The practical upshot of all this is that I spend a lot of time picking ants up in the desert, and taking them back to the lab to examine them. It's a really fascinating project and I'm very lucky to be working in a lab where I can learn a lot about insect physiology.

    Also, the Sonoran desert is absolutely spectacular and being able to professionally go outside and enjoy those landscapes is a real privilege.

    How did the first prepare you for the second?

    In more ways than I probably remember. I'm pretty certain that from my PhD position to both postdoc positions the entomological expertise the MSc course gave me was a crucial part of being hired.

    Sticking with the technical side of things, the grounding in statistics, the computational language R and writing a thesis essentially carried me through my PhD. These skills proved invaluable, I simply don't think I'd be working in research without them.

    The MSc was a springboard into working independently; it gave me the confidence that I was capable of conducting entomological research and provided a piece of paper to prove it.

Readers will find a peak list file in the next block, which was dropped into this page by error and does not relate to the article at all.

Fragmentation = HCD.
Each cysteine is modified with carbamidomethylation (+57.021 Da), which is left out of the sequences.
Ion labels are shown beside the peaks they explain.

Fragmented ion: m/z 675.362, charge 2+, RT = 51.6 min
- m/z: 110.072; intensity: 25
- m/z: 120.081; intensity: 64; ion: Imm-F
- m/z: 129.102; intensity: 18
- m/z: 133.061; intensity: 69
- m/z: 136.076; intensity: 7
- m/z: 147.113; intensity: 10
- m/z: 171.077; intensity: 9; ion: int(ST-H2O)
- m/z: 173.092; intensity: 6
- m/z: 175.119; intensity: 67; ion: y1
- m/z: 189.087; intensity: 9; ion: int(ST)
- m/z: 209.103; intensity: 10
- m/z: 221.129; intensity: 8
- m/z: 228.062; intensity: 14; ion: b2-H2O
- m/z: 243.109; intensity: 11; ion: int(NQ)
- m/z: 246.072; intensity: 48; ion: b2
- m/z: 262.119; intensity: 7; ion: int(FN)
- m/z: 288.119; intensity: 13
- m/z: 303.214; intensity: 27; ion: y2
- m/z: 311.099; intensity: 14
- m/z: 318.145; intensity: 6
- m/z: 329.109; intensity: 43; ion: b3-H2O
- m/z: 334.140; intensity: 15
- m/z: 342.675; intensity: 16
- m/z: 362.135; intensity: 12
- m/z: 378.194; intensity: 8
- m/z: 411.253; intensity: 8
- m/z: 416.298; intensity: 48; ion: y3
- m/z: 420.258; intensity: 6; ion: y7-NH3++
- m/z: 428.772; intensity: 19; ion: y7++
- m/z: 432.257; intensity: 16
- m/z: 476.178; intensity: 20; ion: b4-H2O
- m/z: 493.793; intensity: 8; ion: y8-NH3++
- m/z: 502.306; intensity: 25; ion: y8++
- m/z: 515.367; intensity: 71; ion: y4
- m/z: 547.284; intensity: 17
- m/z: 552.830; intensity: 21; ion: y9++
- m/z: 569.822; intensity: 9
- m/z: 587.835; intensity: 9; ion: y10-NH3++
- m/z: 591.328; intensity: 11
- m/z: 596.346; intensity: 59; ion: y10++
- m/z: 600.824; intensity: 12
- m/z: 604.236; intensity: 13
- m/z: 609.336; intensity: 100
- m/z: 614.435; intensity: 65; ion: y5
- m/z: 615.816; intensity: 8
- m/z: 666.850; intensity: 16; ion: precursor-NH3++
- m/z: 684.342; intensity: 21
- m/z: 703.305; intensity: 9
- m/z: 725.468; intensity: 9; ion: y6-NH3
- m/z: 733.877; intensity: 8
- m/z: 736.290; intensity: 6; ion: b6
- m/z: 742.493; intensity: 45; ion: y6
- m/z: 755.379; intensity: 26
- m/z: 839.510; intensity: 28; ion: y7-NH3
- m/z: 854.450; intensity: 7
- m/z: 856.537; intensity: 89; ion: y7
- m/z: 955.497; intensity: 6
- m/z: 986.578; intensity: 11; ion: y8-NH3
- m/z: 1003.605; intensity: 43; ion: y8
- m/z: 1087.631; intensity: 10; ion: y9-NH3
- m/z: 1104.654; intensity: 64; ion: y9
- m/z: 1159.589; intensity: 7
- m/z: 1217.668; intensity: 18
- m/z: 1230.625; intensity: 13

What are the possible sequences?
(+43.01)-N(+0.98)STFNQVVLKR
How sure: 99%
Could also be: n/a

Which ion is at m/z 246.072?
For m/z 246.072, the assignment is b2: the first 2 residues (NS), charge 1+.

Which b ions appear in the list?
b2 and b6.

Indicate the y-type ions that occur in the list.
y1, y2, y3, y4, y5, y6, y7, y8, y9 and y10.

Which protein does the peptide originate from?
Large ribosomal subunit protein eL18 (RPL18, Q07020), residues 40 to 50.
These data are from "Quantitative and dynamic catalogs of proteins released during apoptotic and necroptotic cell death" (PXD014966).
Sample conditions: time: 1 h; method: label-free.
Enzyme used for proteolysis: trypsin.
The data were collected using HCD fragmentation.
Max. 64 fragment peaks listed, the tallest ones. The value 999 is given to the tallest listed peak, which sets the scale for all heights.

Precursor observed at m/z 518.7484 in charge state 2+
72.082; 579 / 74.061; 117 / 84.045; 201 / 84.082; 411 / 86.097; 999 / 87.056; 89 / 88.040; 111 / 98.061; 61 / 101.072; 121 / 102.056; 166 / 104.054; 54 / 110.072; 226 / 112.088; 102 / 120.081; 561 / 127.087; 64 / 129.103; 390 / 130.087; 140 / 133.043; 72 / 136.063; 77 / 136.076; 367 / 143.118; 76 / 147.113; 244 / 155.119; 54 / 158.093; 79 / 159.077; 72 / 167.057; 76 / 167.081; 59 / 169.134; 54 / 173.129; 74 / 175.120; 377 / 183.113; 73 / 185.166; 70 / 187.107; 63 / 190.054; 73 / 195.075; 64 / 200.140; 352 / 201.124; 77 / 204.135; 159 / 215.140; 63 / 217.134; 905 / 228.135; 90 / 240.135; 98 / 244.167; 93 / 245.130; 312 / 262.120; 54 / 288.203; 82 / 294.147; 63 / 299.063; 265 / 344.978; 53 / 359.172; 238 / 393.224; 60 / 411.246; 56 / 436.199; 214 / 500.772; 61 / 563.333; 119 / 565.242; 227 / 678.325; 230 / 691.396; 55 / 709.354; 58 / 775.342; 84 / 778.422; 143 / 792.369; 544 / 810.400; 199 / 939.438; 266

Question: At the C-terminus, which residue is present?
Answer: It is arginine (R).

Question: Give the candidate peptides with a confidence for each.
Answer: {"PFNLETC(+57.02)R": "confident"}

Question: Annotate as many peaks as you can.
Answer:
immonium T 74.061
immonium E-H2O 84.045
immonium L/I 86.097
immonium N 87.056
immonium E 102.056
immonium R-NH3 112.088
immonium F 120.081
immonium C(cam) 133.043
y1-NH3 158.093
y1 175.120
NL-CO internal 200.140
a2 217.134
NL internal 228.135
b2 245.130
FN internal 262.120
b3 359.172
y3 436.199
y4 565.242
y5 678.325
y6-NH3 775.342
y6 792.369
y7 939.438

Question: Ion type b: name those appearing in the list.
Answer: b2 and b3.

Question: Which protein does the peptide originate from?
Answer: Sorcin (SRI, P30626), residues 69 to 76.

As I consider what my own research programme might look like, the impact of being surrounded by people investigating agriculture sticks with me - I remember being told that IPM is simply applied ecology.

    It makes me ask the question: How can the things I've learned be applied in a direct way that might make things better?

    Also, I can only assume that Simon Leather's beard had a lasting impact, it can't be a coincidence that I seem to have sprouted one too…


    Jon Finch- who began his course in 2013/14 academic year

    What was it like studying at Harper?

    Harper certainly was an experience! I can’t say I ever expected to live in rural Shropshire but I certainly don’t regret my decision to move and study there.

    I made lots of great friends and had many memorable experiences. I spent lots of time in spring riding my bike around the beautiful countryside, exploring the tiny villages that surround the area. It was idyllic.

    I also got to fulfill a childhood ambition of driving a tractor, pretty exciting for a boy from the suburbs.

    What is it like doing what you’re doing now?

    It’s been a little over eight years since I graduated from Harper.

    These days I’m a Lecturer in Entomology at the University of Tasmania. I love my job for three main reasons:

    • Every day, I get to talk about something I’m passionate about: Insects. I see myself as an insect advocate, enthusing the next generation of growers and agricultural scientists about the wonders of insects and their importance to agriculture.